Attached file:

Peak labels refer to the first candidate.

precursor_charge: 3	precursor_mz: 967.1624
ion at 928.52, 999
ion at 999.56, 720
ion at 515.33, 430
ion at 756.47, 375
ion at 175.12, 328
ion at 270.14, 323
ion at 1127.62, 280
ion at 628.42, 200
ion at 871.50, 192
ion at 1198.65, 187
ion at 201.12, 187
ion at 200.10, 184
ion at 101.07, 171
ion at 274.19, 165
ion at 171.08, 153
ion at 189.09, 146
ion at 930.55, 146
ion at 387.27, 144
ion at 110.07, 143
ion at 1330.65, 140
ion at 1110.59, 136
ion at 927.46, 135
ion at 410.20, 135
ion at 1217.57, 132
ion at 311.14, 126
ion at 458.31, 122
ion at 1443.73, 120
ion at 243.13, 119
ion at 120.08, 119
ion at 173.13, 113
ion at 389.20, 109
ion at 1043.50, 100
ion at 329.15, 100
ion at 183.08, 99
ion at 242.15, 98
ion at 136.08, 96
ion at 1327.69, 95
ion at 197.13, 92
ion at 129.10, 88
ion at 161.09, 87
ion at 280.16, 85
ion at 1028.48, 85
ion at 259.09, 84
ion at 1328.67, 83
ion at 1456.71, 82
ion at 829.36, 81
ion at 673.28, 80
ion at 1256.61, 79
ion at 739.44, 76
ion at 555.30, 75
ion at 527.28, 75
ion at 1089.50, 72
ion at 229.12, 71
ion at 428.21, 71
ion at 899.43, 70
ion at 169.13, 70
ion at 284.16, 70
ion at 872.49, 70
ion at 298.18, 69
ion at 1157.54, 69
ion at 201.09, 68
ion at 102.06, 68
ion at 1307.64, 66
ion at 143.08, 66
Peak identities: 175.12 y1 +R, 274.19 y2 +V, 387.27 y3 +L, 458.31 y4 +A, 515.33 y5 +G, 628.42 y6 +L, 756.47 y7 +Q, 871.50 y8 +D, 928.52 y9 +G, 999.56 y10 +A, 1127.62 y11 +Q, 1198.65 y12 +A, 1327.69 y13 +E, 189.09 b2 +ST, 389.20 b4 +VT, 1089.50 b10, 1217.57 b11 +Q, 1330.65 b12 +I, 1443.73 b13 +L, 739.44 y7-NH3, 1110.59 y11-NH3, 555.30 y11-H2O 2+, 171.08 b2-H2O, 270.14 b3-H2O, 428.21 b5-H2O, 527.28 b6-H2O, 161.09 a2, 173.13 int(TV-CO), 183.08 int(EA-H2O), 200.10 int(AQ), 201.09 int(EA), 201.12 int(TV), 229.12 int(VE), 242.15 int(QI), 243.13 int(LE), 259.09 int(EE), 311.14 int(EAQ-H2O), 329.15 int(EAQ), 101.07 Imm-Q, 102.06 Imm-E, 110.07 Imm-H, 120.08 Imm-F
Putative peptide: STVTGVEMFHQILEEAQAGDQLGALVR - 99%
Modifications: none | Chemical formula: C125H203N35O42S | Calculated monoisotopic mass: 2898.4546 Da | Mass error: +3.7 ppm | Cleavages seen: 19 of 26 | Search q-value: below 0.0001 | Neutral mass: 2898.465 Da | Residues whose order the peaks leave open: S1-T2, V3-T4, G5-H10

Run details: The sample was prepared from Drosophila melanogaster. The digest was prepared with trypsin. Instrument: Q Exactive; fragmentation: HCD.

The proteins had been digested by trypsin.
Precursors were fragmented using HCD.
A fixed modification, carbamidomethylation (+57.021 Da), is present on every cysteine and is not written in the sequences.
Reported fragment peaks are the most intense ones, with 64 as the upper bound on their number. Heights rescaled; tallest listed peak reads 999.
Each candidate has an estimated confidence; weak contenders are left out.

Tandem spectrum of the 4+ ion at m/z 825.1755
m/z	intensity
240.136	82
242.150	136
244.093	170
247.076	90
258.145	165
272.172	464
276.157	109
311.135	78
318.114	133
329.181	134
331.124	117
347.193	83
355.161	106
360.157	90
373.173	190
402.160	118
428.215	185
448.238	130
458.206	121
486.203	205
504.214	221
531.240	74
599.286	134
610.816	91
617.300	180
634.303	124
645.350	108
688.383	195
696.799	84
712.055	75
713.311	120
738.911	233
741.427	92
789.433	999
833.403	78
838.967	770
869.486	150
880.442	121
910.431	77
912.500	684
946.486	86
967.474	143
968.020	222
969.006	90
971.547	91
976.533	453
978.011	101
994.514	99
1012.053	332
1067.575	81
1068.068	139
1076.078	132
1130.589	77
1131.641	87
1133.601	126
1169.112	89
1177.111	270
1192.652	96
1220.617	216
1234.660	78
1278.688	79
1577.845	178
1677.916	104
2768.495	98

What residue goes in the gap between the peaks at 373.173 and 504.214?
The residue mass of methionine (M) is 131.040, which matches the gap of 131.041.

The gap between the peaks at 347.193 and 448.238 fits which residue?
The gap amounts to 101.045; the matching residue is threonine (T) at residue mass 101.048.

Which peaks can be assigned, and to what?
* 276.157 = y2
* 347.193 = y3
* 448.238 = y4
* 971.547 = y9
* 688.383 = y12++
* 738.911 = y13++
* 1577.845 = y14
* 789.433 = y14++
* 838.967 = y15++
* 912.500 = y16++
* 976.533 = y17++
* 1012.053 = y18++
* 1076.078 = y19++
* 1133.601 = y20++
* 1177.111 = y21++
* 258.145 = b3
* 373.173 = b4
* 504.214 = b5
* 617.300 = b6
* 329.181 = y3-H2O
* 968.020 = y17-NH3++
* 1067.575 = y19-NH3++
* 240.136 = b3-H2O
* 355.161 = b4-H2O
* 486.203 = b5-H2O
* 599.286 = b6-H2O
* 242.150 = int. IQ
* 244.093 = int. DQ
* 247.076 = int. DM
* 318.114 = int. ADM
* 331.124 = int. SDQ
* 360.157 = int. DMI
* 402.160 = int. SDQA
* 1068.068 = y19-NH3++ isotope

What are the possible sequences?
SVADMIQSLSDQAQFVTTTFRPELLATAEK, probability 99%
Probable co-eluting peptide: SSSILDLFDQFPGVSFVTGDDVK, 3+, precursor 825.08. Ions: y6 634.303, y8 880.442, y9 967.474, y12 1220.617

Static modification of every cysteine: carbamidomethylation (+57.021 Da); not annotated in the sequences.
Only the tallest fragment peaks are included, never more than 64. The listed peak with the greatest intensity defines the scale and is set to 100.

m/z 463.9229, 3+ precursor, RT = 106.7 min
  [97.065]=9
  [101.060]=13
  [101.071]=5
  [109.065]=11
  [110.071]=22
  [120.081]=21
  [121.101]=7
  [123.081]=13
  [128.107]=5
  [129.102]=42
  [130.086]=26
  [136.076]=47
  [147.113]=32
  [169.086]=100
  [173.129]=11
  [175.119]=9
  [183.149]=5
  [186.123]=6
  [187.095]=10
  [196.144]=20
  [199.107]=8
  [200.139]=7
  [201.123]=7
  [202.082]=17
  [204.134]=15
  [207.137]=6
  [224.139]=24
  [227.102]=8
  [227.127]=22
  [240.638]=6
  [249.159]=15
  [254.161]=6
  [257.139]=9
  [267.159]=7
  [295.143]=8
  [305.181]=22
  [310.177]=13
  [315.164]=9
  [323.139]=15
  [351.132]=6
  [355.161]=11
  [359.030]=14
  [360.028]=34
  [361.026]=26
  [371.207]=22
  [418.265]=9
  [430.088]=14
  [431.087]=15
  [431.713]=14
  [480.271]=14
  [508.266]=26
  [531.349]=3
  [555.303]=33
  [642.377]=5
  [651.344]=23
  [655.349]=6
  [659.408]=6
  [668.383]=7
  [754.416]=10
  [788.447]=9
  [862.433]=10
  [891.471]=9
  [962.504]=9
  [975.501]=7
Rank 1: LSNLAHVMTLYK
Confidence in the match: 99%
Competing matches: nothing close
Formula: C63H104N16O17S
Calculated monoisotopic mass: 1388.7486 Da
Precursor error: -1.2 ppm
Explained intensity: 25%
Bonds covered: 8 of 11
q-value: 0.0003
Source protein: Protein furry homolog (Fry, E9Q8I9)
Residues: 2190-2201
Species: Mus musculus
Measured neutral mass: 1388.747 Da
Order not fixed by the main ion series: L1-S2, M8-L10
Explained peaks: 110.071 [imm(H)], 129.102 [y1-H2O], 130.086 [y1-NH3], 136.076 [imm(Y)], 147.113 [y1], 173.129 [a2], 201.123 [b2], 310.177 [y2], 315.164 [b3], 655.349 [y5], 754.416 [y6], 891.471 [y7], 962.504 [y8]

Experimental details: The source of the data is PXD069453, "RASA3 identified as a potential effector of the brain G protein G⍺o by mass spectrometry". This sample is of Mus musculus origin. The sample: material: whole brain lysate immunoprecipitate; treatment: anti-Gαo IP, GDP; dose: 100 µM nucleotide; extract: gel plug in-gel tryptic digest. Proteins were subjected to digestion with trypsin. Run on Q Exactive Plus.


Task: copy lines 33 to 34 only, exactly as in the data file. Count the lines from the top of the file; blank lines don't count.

ion at 389.20, 109
ion at 1043.50, 100